Conventionality is a tool of Lebanese politicians

Too much reliance on conventionality ob­stacles deepen social divisions to levels reminiscent of civil war times.

Lebanon has 18 religious confessions represented in parliament


2016/09/04 Issue: 71 Page: 10


The Arab Weekly
Mohamed Kawas



BEIRUT - Conventionality has been part of Lebanon’s political system since the country’s independence in 1943. It refers to the political elite’s commitment to a convention that established a social and politi­cal contract among the Lebanese — some sort of an unwritten spirit of the constitution. At conventionali­ty’s heart lies veneration of partner­ship among Lebanon’s sects, espe­cially in matters not clearly covered by the written constitution.

Lebanon has 18 religious confes­sions represented in parliament. The constitution does not provide for a confessional distribution of key government posts. The Leba­nese have conventionally agreed that the president should be Chris­tian Maronite, the parliament speaker Shia Muslim and the prime minister Sunni Muslim.

The convention also stipulates that the army’s commander be selected from among Christian Maronite officers. Despite the civil war (1975-90) and the 1989 agree­ment in the Saudi city of Taif on constitutional reforms that ended the war — including amendments to the prerogatives of the president, the cabinet and parliament — the Lebanese stuck to their conventions about the division of power.

The constitution says that parlia­ment’s 128 seats should be evenly divided between Muslims and Christians; this is understood to in­clude all constitutional institutions. Late prime minister Rafik Hariri, a key powerbroker in the Taif accord, always said; “We stopped count­ing.” With this, he underscored that power should always be shared evenly between Muslims and Chris­tians despite Muslims outnumber­ing Christians.

Calls in 2012 by Hezbollah Secre­tary-General Sayyed Hassan Nas­rallah for a constituent congress to rewrite the constitution and agree on a new political system have been widely interpreted as an attempt to replace the Muslim-Christian 50-50 division with a partition in thirds among Christians, Sunnis and Shias.

The Free Patriot Movement, led by Michel Aoun (the official head is Foreign Minister Gebran Bassil, Aoun’s son-in-law), spearheads a campaign against the Lebanese cab­inet; it froze its ministers’ participa­tion in cabinet meetings in protest attempts to extend the term of the army’s commander, General Jean Kahwaji. Prime Minister Tammam Salam insisted on having a cabinet meeting on August 25th, holding up his prerogatives as the one who sets the dates of the meetings and de­cides their agendas.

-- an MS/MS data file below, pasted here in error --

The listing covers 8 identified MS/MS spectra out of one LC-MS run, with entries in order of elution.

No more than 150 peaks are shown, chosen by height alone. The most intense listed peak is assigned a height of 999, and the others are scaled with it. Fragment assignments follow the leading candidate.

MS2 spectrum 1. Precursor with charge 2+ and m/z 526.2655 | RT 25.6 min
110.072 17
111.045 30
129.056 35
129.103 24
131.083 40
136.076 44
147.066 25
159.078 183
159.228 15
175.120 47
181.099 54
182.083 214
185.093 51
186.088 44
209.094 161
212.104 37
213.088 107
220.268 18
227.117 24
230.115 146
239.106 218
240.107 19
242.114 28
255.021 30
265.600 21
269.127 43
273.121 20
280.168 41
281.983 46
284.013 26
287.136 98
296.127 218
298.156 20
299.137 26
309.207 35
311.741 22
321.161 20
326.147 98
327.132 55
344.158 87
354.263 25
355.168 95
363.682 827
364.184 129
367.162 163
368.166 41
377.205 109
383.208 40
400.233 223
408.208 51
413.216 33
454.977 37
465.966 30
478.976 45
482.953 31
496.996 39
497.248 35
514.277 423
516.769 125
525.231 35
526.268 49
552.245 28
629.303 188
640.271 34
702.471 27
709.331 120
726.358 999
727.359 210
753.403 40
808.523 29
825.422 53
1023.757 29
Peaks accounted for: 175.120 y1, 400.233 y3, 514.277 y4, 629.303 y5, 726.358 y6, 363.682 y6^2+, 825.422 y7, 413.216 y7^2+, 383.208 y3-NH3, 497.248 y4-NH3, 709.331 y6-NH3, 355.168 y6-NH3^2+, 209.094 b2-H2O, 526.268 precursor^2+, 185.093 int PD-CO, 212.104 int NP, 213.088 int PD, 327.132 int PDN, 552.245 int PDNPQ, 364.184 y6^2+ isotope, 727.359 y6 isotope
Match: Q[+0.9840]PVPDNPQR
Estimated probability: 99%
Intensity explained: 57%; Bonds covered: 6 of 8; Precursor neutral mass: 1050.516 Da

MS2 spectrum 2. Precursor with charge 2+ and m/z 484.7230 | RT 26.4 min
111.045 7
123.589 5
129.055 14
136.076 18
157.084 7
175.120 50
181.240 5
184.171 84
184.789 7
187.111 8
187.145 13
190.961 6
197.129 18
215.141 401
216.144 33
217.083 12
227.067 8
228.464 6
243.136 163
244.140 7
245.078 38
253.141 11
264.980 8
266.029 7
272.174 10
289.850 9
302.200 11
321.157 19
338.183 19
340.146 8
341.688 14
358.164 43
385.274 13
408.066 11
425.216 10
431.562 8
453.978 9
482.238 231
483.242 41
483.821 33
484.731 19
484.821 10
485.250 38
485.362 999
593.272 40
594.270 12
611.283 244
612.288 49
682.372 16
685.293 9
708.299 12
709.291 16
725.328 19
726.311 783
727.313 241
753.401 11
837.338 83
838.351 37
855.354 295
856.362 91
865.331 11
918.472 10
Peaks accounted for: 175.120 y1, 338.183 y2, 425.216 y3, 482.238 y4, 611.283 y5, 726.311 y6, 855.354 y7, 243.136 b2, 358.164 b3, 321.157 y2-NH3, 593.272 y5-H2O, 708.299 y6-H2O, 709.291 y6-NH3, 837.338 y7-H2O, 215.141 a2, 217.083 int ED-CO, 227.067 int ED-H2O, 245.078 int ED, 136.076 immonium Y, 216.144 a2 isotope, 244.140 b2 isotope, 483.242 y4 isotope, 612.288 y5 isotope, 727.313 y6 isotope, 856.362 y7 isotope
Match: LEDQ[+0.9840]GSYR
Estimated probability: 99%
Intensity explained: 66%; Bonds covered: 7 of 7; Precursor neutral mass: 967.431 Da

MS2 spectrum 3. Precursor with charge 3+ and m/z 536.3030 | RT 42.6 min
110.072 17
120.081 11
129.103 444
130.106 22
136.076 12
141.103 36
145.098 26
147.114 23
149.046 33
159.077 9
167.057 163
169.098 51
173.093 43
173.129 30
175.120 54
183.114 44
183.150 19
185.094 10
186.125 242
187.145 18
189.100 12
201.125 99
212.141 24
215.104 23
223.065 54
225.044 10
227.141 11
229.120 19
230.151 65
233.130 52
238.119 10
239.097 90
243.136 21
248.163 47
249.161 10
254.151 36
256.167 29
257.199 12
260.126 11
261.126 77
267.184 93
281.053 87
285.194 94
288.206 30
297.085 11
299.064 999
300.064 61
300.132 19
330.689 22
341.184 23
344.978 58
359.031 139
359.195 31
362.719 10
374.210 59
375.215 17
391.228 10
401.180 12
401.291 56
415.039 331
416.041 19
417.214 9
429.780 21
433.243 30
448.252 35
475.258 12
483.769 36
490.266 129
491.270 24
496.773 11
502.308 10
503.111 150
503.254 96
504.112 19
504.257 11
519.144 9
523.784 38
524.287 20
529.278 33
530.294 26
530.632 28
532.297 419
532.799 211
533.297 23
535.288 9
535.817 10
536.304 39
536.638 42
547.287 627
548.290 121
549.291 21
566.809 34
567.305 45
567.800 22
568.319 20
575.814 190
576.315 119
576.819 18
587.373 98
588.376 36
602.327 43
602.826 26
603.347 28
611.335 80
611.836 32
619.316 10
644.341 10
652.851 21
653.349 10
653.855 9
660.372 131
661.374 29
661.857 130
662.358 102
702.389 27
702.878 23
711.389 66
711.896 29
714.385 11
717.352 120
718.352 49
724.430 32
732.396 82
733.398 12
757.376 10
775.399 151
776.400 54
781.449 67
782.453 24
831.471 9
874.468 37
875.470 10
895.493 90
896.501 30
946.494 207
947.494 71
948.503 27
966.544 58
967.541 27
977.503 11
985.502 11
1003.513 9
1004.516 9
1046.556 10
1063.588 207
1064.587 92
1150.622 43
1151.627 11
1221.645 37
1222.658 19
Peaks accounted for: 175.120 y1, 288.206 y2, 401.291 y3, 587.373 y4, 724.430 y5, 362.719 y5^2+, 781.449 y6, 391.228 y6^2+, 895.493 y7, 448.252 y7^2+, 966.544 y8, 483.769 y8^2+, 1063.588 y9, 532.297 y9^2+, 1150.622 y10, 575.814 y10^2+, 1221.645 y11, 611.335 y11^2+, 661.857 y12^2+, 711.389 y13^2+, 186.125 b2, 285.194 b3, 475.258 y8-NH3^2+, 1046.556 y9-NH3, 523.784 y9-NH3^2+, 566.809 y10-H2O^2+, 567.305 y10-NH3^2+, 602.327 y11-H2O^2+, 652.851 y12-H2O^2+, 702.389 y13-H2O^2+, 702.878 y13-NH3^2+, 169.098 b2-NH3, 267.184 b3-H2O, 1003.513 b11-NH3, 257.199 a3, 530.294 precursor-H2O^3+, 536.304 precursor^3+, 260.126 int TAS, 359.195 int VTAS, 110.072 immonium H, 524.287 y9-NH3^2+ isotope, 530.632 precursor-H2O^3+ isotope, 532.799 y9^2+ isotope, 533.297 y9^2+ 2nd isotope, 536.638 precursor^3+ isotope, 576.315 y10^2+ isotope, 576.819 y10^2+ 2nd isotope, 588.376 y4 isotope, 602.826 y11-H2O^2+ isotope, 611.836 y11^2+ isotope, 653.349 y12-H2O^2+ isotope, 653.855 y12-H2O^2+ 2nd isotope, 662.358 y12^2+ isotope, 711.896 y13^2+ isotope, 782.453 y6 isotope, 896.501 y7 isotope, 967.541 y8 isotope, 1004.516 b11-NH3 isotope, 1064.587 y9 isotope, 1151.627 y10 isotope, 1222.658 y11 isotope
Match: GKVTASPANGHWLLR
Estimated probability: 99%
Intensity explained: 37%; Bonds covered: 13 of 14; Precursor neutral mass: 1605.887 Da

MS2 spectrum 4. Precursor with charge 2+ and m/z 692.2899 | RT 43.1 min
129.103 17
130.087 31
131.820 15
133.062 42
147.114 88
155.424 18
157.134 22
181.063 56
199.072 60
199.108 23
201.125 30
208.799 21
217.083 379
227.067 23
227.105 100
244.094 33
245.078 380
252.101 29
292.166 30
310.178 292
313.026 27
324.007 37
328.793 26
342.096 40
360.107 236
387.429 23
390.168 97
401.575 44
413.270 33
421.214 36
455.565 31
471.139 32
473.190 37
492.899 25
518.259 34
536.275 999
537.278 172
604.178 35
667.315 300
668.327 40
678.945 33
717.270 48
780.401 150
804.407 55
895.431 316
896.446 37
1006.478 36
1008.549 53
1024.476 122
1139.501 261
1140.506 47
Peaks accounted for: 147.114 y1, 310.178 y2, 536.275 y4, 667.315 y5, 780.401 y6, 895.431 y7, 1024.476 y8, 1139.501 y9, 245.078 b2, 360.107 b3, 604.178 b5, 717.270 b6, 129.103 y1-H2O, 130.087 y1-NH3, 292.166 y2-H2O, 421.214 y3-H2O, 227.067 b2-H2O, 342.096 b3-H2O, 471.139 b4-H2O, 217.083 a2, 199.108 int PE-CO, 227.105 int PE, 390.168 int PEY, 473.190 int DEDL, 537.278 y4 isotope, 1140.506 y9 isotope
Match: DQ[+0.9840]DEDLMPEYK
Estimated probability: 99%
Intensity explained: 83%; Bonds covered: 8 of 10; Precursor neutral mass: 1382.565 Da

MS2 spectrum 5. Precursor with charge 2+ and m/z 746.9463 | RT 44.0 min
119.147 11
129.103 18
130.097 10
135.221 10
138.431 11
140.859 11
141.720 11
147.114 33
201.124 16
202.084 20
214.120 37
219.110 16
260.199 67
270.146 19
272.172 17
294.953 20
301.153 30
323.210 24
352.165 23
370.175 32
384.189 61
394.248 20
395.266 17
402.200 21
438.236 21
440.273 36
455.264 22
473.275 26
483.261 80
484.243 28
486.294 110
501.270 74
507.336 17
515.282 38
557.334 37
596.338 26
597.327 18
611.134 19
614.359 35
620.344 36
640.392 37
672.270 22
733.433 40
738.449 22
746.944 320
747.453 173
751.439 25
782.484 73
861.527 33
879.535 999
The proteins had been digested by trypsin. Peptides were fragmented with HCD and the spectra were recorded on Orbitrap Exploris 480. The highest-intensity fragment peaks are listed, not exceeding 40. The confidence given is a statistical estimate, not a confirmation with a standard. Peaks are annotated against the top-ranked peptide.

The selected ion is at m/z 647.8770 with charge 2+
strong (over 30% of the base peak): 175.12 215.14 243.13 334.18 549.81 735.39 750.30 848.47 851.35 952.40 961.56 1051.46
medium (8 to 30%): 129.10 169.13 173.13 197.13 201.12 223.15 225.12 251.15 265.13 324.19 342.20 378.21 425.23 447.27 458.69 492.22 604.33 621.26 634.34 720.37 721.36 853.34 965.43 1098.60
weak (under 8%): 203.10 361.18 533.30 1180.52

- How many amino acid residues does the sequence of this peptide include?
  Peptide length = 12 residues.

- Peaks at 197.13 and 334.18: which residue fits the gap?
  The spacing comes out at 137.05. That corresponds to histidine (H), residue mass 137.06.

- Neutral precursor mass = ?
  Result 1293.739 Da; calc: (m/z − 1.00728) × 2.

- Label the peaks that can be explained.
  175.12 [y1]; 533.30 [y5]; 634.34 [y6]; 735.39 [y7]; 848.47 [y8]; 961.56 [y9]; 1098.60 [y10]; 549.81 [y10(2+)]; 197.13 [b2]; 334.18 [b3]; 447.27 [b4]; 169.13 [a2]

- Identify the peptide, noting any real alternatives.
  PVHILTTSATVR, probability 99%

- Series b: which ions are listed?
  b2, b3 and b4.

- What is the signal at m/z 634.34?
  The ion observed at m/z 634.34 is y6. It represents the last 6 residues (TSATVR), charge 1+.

The Christian Phalange Party, led by Member of Parliament Sami Ge­mayel, withdrew its ministers from the cabinet in June. Labour Minister Sejaan Azzi, a Phalange Party mem­ber, rejected Gemayel’s orders and stayed in his post; he was ejected from the party. The Lebanese Forces Party, led by Samir Geagea, refused to take part in the cabinet. Some in­dependent Christian ministers did not attend the meeting in a show of solidarity with their Aounist coun­terparts.

Aounists say Christian minis­ters who attended the meeting are poorly representative of Christian voters; hence, the cabinet meet­ing lost its conventionality. This triggered a verbal dispute between Aounist and independent Christian ministers. A key part in this disa­greement was the minister of State for the Affairs of Displaced People, Alice Shabtini, an ally of former president Michel Suleiman, whose term expired in May 2014, and par­liament has since failed to elect a successor. With the president’s post vacant, the cabinet as a whole as­sumes his powers, according to the constitution.

The Shia Amal-Hezbollah alliance pulled its ministers out of prime minister Fouad Siniora’s cabinet in November 2006 in protest against the cabinet’s measures to establish an international tribunal to look into Hariri’s assassination in 2005. The two parties, with the most Shia representatives in parliament, said their absence stripped the cabinet of conventionality. Nabih Berri, par­liament’s speaker since 1992 and Amal’s leader since 1980, has re­fused to present draft laws prepared by Siniora’s cabinet for ratification by parliament on lack of conven­tionality claims.

Obviously, conventionality has become a tool by political forces to hinder decisions they deem un­savoury once legal and constitu­tional hindrances fail. Too much reliance on conventionality ob­stacles deepen social divisions to levels reminiscent of the civil war times, observers say, arguing that such non-constitutional hindrances amount to stirring primitive confes­sional bigotries.

Legal experts warn that such an approach may become a habit eve­ry time a confession feels uneasy about a certain matter. This would introduce interruptions to the cabi­net, which has been generally un­productive since Suleiman stepped down and political forces failed to elect a successor. The presidential vacuum is a major assault to con­ventionality taking into considera­tion that Lebanon is the only Arab country led by a Christian presi­dent.

The Aounists’ insistence that Aoun be elected president although he does not have enough votes in parliament puts a spoke into the wheel of conventionality, the ex­perts said. The observers warned that Salam may retaliate to the most recent Aounist campaign against the cabinet by stepping down, a move that would undermine the ex­ecutive authority. Any convention­ality whims would prove useless in such an eventuality.


Mohamed Kawas is a Lebanese writer.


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